Someone I talked to used two dots in this word:
I thought that it's my screen having dirt on it, but the dots in fact are part of the glyph. Can someone explain that?
The origin of "naive" is the French word "naïve". (Notice that the French "naïve" is italicized)
As a French word, it is spelled naïve or naïf. (French adjectives have grammatical gender; naïf is used with masculine nouns while naive is used with feminine nouns.) The two dots above the "i" are called diaeresis. As an unitalicized English word, "naive" is now the more usual spelling, although "naïve" is unidiomatic rather than incorrect.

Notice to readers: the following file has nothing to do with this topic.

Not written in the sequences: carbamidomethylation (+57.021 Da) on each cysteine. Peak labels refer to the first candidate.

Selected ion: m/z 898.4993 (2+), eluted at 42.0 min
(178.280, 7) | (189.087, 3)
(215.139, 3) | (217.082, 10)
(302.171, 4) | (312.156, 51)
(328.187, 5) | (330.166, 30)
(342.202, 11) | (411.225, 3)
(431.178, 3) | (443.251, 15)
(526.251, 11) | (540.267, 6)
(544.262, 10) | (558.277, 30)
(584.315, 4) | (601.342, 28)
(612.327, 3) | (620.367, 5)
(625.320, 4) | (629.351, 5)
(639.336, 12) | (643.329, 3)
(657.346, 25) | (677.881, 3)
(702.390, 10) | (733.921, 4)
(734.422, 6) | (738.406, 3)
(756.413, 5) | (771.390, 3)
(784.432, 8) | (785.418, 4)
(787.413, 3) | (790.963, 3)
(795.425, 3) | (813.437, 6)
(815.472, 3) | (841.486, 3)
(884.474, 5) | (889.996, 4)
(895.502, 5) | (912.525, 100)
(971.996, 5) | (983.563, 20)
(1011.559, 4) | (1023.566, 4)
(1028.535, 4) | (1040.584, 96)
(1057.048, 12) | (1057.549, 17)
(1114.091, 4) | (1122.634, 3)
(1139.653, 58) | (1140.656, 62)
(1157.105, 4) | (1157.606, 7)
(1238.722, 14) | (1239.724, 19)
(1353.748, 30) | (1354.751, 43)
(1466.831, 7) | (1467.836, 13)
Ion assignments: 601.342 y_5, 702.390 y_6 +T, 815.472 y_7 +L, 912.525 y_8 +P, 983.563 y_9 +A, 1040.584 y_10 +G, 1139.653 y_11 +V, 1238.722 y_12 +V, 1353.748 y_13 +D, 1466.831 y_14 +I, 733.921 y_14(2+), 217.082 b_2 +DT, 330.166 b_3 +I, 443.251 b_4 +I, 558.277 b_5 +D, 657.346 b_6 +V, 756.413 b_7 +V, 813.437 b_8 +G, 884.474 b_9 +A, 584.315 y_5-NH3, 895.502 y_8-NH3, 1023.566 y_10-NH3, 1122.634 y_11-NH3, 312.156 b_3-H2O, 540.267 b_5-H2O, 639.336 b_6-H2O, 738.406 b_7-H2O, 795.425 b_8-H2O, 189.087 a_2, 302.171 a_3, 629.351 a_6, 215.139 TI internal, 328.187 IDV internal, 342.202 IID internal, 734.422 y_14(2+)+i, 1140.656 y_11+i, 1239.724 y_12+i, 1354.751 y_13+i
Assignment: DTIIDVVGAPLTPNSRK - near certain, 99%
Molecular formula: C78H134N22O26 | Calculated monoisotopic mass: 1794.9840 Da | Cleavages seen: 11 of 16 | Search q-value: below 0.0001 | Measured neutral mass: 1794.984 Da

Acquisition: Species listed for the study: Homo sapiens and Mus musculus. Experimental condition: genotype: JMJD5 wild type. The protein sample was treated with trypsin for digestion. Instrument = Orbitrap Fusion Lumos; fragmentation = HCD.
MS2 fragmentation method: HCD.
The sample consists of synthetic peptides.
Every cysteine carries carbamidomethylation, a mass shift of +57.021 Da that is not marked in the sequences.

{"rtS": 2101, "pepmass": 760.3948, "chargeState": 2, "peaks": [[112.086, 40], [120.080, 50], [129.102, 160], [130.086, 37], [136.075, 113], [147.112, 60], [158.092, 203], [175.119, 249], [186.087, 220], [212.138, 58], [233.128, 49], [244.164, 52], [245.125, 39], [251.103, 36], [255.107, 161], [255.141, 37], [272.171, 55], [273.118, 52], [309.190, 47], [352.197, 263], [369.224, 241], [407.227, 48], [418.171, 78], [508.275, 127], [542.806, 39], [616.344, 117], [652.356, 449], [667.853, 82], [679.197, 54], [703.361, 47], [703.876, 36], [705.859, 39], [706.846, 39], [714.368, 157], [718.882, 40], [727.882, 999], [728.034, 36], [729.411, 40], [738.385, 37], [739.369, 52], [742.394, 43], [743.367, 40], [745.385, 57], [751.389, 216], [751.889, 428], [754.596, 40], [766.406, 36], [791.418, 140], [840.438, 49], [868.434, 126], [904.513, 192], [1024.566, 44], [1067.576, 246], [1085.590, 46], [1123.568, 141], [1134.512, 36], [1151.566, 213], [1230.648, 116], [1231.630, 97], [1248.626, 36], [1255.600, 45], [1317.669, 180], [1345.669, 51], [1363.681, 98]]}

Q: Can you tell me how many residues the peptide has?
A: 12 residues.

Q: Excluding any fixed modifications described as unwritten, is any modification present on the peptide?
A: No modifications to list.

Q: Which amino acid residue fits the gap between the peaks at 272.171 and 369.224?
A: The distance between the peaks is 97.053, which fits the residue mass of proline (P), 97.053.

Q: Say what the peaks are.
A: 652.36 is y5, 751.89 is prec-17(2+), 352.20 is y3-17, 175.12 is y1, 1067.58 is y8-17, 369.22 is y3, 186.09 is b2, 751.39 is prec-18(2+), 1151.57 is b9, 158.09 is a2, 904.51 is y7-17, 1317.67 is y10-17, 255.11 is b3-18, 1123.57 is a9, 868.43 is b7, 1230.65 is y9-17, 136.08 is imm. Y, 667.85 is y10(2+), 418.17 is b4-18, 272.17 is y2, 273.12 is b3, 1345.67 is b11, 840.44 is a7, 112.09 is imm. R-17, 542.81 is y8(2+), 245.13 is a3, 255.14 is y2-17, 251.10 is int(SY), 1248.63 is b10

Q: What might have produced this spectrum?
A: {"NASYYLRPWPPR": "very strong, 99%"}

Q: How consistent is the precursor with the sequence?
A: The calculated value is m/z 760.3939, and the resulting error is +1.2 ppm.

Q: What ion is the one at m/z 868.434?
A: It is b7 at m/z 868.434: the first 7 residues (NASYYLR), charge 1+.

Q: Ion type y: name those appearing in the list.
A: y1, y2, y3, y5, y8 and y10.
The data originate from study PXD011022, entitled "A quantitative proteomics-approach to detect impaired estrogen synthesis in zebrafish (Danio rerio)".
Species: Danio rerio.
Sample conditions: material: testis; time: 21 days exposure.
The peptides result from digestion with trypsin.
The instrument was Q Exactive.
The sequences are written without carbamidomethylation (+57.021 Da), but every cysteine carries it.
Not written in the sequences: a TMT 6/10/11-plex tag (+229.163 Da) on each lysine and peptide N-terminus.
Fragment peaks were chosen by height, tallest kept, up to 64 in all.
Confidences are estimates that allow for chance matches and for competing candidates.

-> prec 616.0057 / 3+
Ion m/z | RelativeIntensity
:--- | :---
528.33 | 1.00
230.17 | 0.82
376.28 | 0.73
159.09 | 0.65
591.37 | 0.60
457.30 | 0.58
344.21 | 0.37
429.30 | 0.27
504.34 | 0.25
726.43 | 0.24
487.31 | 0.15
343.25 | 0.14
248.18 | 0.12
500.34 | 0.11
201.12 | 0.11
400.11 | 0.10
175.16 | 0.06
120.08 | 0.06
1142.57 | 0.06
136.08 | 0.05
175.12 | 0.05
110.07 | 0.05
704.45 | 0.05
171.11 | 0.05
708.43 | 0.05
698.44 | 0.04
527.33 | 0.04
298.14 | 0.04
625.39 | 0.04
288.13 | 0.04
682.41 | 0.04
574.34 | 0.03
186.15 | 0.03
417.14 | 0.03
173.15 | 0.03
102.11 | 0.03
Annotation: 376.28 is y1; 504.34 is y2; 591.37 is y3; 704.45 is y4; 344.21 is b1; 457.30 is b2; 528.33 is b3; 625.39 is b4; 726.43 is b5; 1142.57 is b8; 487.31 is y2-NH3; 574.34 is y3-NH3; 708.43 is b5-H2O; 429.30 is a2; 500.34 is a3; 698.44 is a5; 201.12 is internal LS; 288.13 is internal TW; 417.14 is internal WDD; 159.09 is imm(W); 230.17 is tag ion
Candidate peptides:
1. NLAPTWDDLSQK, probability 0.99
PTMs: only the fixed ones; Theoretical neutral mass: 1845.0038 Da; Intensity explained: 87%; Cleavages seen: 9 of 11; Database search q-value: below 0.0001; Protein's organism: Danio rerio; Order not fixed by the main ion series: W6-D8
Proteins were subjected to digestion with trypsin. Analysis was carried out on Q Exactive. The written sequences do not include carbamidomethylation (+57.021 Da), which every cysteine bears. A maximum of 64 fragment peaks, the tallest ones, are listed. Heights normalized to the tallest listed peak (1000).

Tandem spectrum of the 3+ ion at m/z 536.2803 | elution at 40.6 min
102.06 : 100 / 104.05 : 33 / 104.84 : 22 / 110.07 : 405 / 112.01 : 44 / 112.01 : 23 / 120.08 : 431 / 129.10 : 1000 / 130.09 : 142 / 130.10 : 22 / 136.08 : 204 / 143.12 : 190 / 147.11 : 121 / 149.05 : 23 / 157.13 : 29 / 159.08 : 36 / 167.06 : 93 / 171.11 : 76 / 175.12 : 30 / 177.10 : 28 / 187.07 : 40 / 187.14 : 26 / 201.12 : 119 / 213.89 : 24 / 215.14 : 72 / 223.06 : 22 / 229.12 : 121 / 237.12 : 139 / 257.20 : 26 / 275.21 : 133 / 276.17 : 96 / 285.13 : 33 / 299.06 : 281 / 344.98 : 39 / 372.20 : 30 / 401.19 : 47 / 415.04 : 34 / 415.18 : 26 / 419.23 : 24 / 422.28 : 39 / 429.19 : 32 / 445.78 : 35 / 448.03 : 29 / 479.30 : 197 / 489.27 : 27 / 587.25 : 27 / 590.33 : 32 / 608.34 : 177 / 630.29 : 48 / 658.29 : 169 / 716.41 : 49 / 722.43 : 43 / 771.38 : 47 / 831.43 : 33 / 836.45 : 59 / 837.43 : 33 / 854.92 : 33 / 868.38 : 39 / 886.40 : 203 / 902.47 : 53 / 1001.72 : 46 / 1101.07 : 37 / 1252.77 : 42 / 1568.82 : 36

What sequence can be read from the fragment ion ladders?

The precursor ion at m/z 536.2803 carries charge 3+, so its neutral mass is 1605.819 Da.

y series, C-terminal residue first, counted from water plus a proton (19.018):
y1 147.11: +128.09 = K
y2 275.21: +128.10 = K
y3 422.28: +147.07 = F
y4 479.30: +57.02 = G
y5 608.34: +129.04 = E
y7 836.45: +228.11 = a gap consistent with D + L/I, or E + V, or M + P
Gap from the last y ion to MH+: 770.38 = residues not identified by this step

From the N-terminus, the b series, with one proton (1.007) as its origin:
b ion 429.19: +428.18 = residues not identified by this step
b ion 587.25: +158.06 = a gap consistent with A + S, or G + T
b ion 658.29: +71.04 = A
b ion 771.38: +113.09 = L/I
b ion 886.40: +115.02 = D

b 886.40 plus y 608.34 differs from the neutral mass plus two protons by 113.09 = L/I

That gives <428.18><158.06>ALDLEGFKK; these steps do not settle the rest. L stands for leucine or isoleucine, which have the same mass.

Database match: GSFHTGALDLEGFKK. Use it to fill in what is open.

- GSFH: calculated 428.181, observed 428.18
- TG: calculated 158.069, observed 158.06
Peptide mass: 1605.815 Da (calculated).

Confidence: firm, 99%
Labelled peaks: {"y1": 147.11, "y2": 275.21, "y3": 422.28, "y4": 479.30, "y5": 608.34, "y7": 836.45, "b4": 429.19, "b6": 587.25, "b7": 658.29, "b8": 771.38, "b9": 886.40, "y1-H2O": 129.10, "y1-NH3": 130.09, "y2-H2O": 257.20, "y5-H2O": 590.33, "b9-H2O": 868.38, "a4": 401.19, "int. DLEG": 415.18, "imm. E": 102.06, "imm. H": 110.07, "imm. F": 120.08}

For more, look up this.
Naive is borrowed from from which in turn borrowed the umlaut from the German language. The umlaut is used in vowels to indicate that they are pronounced as two vowels combined. For example ä is pronunced like "ae". You then know that naive with the double dots (naïve), is not pronounced as nāve, but rather as nī•ēv like the way we know it.
Source, Naive explanation